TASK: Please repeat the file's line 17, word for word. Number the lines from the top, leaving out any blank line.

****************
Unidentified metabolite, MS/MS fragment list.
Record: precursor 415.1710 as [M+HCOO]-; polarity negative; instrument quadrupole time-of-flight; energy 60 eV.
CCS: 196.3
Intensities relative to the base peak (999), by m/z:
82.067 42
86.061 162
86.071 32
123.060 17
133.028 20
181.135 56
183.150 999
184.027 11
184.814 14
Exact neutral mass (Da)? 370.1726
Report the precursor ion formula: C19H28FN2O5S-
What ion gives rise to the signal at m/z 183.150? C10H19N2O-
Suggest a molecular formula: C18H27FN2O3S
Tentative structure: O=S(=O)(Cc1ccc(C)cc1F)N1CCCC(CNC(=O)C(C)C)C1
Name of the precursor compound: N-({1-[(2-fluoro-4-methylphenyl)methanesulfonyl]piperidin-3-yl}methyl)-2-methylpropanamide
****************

Suggest a molecular formula: C18H27FN2O3S